Nicola Masciandaro (Editor)
CreateSpace Pbk 292pp
“What sucks is when metal is co-opted by wannabe academic nerds,” grumbled the Black Metal blog Chronic Youth in anticipation of the Brooklyn symposium on which this book is based. Scott Wilson’s “Pop Journalism And The Passion For Ignorance” uses the Chronic Youth complaint as its epigraph, treating it as part a “hostility to academic commentary on popular culture that unites conservatives with pop journalists and bloggers everywhere”. If there’s one attitude likely to be shared by certain Black Metal fanatics and the middlebrow compilers of Private Eye’s Pseuds’ Corner, it is this hostility to the ‘intellectualising’ of popular culture. Chronic Youth was by no means the only dissenting voice about the symposium: comments from the Black Metal Theory blog, included as an appendix here, and some remarks quoted in editor Nicola Masciandaro’s essay “Anti-Cosmosis”, attest to a deep suspicion about the project.
Yet Black Metal as a genre is saturated in metaphysics. If some BM performers resist commentary, they are nevertheless unlikely to trot out the boring musician cliché that ‘they just play’. The reticence comes from a reverence, a sense that what the music evokes is unspeakable. BM is a music of intense vision and commitment, a music that – whether it likes it or not – is deeply theoretical. As Evan Calder Williams argues, Black Metal “is smarter than it thinks”. It isn’t exactly a stretch to connect Xasthur, Burzum or Wolves in the Throne Room with the dark, inhuman philosophies of Bataille, Kierkegaard, Schopenhauer, Schelling and younger theorists like the gnomic metaphysician of decay, Reza Negarestani.
The danger with these sorts of projects is that they assume a kind of anthropological distance from their object, performing their analyses with a studied air of neutrality and a neurotic concern that footnotes are properly referenced. There is no trace of that in Hideous Gnosis: whether they are disinterring the different meanings of the ‘Black’ of Black Metal, as in Eugene Thacker’s “Three Questions on Demonology”, or tracing the mythic roots of some BM tropes in myth and folklore as in Aspasia Stephanou’s “Playing Wolves And Red Riding Hoods In Black Metal”, the essays are all exercises in passionate engagement, intellectual without being dryly academic.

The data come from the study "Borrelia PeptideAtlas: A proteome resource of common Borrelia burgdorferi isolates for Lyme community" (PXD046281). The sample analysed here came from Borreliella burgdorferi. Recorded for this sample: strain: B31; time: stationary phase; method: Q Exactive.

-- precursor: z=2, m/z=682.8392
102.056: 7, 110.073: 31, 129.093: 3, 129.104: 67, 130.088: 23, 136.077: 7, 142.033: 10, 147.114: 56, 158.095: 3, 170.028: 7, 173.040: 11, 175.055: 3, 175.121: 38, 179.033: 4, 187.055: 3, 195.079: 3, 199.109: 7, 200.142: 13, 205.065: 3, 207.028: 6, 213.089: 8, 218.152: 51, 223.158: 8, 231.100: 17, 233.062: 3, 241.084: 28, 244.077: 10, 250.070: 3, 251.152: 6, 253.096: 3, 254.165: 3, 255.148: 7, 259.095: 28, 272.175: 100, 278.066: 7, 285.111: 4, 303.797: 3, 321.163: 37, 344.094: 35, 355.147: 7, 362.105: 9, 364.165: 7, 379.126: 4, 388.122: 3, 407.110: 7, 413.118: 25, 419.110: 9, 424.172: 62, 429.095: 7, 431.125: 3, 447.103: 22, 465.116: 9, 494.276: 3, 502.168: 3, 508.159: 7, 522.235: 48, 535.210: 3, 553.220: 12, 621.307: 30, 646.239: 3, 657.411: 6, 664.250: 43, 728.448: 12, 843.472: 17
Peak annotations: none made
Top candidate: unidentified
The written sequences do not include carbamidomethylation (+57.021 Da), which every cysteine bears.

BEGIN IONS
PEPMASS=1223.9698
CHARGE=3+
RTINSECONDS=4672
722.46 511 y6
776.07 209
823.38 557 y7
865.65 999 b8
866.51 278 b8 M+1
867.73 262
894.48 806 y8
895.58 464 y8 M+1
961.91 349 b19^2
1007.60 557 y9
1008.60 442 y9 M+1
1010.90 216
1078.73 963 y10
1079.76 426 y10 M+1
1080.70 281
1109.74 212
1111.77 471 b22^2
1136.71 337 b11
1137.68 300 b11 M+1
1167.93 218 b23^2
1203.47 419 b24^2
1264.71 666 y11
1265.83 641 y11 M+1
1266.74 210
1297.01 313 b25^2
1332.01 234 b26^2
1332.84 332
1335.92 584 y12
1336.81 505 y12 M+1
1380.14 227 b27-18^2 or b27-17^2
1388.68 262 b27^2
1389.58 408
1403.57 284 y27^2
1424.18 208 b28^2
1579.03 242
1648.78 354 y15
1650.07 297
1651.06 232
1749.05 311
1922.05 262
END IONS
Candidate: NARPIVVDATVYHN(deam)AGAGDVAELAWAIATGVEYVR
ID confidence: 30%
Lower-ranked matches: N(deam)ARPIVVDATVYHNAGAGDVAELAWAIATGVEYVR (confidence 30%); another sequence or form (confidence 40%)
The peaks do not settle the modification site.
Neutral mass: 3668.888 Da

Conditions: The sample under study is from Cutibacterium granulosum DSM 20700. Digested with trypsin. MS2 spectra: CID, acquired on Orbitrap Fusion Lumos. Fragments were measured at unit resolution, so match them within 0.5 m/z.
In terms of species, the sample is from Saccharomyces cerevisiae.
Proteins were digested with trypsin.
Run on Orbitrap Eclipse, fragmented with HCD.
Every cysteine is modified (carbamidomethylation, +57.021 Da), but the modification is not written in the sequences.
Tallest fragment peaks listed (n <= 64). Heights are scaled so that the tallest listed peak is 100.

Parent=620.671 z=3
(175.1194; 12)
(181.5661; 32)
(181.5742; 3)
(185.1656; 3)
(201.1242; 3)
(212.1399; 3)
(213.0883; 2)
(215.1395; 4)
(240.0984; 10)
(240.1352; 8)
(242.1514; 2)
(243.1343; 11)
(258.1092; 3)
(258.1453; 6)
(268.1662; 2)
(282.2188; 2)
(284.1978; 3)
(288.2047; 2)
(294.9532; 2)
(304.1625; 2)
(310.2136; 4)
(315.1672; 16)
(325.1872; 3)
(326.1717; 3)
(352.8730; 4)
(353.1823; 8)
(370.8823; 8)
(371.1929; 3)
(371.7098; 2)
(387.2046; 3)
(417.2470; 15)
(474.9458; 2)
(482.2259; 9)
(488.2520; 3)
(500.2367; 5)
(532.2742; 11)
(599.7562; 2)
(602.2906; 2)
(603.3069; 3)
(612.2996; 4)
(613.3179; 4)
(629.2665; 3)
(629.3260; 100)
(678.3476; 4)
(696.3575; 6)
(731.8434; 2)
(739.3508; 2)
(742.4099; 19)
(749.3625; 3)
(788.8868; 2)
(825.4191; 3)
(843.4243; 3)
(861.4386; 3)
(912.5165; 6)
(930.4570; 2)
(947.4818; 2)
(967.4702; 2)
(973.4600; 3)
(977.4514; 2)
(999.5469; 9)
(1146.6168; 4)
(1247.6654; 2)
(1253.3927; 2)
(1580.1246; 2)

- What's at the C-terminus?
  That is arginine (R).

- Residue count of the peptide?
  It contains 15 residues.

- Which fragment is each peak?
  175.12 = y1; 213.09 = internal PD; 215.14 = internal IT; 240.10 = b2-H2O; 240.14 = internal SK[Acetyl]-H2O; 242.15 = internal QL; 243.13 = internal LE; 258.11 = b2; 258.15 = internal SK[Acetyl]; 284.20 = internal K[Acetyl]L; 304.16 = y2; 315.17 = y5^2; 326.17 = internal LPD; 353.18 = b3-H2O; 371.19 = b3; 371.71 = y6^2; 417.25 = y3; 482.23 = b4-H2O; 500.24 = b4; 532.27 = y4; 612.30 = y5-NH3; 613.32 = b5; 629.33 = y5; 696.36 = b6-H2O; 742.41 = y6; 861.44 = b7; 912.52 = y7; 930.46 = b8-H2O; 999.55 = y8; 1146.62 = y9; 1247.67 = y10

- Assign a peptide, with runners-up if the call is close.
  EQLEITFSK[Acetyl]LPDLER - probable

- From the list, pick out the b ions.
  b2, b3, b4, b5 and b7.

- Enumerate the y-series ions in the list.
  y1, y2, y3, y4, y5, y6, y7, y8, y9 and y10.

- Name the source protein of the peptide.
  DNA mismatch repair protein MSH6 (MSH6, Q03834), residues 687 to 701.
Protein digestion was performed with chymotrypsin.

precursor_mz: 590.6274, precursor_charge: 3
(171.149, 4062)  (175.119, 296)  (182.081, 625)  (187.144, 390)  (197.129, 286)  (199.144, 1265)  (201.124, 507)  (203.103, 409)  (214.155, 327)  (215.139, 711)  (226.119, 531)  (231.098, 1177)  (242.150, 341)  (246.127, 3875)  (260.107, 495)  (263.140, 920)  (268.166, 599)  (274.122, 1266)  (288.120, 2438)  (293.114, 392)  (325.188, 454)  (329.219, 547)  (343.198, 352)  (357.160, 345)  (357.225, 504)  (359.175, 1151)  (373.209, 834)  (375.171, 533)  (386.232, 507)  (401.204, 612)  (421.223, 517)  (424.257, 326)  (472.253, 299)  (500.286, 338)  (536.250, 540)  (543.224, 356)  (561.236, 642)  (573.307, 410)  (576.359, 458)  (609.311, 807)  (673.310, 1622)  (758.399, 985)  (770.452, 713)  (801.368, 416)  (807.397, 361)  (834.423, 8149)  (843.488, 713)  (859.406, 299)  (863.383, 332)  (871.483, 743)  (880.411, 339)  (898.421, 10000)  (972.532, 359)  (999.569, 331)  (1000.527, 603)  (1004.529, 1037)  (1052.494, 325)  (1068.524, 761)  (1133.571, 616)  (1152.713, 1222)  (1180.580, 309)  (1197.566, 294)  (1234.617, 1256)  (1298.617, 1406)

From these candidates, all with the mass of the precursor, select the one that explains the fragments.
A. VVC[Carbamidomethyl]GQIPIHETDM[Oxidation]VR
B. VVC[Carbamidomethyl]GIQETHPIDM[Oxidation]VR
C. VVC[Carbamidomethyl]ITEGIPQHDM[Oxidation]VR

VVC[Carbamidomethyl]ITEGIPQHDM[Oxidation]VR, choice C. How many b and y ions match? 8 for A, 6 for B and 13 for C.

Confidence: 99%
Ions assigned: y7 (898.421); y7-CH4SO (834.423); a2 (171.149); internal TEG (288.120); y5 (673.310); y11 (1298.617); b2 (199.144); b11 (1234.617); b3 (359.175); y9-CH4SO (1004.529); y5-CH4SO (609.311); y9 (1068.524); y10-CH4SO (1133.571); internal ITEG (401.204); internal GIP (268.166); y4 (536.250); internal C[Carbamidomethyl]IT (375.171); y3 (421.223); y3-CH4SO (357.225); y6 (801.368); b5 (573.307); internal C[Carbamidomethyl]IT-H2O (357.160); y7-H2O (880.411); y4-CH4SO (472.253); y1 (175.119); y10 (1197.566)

It is quickly clear that BM’s real enemy is not religion as such – which, after all, is ripe for infestation and inversion – but the desacralised arcades of postmodern populism, with their ontological and cultural pluralism and their smirking personability. Joseph Russo’s essay “Perpetue Putesco – Perpetually I Putrefy” notes with disgust that religion itself has succumbed to this quotidian cheeriness: many “masses often take place in fluorescent-lit recreation centres” and “priests often wear swimsuits”. Much of Black Metal’s appeal consists in the way it constructs a (sepulchral, subterranean) alternative to these overlit zones. One of the most interesting and difficult problems, however, is BM’s tendency – by no means ubiquitous, but widespread enough – to characterise its alternative in terms of extreme right-wing politics. Benjamin Noys’s “’Remain True to the Earth!’: Remarks on the Politics of Black Metal” and Evan Calder Williams’s “The Headless Horsemen of the Apocalypse” are about the political implications of BM given that, in Williams’s words, it is not possible to “separate the musical wheat from the crypto-fascist chaff”. For Williams, BM becomes a symptom of the very world that it abominates but fails properly to negate: “If the antistatic condition on which Black Metal is staked is ... that of militancy, its impossible solution is collective militancy.” One of the many provocative claims in a book that is an exhilarating example of how to write about music as if it matters .
68 / The Wire / Print Run